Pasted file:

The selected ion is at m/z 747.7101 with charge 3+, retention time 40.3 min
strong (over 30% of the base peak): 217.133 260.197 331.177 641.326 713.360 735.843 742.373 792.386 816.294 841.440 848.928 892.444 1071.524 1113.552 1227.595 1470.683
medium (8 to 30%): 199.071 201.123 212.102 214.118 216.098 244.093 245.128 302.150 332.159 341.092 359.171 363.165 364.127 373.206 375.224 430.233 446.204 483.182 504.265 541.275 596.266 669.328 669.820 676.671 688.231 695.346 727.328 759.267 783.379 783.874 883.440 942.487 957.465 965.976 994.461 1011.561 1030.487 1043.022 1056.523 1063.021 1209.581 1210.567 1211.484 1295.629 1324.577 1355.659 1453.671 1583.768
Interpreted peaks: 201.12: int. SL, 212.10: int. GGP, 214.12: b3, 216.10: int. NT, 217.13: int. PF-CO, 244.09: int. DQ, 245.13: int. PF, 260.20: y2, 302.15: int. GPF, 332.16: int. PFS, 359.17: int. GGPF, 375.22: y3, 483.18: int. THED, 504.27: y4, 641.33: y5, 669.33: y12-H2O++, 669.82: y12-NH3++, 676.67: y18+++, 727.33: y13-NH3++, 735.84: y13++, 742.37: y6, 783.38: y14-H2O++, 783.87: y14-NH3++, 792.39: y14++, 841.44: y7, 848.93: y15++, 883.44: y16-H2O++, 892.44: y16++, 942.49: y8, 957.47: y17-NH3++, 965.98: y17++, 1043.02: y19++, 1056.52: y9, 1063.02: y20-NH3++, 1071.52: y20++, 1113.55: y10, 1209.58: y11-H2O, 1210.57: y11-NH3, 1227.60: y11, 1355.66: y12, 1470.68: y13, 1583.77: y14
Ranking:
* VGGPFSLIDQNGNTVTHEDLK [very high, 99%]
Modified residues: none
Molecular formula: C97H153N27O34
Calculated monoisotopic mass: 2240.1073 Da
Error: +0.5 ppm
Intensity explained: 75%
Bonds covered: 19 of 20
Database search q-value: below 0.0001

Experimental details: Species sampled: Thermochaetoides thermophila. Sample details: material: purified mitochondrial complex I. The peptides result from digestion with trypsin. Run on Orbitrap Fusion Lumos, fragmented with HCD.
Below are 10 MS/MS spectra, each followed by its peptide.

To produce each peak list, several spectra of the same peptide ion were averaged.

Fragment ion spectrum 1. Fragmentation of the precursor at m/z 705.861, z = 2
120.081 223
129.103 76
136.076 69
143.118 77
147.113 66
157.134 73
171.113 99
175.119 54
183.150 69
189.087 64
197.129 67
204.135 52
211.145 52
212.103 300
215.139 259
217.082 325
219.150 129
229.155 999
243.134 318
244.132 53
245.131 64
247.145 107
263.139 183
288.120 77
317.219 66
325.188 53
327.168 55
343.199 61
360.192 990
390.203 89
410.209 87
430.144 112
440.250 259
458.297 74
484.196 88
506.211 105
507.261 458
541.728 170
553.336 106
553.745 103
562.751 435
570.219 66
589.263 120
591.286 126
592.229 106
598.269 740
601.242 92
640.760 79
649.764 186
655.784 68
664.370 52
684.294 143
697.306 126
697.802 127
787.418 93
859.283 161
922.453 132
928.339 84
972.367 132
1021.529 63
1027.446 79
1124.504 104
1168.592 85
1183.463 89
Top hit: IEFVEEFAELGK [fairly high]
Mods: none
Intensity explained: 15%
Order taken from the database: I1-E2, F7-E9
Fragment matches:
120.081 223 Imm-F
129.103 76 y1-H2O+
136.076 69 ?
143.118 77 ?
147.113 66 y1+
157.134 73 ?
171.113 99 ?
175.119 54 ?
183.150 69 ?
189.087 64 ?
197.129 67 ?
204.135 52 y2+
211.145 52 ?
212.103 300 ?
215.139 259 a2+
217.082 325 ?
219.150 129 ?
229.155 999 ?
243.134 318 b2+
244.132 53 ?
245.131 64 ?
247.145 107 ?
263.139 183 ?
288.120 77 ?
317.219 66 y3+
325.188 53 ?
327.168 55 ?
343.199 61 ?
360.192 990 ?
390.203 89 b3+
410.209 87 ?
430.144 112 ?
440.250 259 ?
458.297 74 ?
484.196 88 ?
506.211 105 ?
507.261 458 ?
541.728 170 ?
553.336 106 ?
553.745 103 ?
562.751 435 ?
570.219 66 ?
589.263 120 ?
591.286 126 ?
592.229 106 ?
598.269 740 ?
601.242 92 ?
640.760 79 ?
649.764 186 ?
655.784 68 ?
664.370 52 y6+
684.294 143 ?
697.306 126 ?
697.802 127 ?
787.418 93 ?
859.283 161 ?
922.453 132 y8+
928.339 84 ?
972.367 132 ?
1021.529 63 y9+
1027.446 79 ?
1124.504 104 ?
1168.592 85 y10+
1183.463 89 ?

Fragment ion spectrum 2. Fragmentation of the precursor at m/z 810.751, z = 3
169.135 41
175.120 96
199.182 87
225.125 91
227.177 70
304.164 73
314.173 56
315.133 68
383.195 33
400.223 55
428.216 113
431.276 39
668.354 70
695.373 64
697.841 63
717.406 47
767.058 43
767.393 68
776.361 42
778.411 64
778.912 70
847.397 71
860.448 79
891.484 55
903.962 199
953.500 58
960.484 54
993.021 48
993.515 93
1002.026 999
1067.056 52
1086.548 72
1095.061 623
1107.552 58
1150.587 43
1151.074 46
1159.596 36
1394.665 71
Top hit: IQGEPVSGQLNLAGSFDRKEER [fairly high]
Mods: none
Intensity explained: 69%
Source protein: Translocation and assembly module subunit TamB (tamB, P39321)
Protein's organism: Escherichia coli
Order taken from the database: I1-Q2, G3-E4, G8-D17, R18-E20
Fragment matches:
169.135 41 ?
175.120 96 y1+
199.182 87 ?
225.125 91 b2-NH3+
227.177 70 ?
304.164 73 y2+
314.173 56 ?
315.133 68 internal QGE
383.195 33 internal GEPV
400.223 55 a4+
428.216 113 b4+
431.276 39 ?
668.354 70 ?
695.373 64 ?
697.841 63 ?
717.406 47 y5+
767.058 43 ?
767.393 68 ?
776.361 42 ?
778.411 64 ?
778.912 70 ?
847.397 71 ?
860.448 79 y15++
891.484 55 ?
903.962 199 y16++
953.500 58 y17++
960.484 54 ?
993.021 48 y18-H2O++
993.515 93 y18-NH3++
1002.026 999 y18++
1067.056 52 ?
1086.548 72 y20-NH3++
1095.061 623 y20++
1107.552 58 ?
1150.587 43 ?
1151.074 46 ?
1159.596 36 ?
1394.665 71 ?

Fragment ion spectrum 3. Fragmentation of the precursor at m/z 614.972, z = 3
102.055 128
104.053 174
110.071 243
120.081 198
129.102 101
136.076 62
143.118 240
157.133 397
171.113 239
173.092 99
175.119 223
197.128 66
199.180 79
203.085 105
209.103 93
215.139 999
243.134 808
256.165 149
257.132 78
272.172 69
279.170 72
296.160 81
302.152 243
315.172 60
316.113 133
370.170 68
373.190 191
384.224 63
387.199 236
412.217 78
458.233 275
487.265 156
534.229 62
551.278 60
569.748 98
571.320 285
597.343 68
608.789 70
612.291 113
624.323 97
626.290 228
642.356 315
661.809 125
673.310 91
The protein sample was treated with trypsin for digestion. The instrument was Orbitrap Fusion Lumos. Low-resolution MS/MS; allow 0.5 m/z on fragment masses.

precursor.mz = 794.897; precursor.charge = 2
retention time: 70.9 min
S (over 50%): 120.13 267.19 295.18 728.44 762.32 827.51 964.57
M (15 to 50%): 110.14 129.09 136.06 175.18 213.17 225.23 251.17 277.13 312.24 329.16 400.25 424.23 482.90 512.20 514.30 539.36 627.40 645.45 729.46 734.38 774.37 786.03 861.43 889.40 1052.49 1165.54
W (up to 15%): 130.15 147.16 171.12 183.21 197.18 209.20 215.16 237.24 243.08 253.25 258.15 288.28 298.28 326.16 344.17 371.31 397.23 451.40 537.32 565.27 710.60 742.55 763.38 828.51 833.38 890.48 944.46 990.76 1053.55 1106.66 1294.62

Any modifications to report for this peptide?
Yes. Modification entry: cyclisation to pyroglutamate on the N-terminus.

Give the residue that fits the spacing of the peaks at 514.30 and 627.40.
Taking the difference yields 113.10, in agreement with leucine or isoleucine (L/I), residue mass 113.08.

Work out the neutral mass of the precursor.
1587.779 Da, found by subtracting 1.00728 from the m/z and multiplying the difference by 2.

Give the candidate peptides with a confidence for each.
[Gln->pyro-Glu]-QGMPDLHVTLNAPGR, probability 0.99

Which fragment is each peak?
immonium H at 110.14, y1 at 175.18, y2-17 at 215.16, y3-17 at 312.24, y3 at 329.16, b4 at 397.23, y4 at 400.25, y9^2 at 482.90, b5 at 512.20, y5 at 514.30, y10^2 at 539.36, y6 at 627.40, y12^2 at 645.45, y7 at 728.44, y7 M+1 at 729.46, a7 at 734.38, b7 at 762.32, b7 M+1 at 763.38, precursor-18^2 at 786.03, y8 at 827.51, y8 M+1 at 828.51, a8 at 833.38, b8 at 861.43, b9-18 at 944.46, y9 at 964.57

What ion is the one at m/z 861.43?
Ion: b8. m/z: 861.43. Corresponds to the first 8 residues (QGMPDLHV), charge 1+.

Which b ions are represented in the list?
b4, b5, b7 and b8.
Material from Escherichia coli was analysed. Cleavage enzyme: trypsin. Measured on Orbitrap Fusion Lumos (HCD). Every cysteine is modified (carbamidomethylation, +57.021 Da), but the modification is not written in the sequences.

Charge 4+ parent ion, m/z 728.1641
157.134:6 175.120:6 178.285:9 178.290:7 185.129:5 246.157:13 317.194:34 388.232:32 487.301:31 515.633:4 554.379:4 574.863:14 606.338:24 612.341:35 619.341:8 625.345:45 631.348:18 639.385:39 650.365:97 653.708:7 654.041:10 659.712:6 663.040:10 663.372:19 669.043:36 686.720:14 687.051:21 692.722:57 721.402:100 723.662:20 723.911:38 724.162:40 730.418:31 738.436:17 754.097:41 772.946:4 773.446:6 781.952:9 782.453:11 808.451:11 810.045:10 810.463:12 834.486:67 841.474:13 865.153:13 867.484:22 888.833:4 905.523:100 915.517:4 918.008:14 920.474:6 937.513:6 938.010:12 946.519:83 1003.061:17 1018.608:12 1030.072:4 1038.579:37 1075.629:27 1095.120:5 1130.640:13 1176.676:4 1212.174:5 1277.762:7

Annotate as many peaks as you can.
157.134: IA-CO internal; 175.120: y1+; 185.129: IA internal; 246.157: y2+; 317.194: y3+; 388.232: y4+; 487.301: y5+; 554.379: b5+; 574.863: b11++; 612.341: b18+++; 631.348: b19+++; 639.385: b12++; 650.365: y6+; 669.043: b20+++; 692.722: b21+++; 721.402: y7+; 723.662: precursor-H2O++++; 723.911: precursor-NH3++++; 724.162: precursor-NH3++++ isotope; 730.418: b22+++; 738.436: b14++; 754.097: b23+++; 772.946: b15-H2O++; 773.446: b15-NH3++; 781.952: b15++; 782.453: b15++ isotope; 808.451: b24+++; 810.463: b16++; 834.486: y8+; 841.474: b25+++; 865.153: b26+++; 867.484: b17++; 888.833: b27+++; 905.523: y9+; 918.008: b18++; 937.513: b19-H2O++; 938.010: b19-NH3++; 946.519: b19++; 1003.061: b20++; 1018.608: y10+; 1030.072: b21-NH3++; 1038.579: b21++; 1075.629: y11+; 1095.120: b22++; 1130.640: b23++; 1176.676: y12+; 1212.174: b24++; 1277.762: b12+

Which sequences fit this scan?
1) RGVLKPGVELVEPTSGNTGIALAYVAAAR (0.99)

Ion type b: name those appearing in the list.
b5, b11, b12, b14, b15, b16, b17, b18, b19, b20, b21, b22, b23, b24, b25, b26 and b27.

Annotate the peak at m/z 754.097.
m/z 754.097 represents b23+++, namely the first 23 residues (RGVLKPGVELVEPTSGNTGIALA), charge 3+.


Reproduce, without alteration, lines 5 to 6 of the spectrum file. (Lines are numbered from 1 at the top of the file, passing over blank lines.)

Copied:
Ranking:
* VGGPFSLIDQNGNTVTHEDLK [very high, 99%]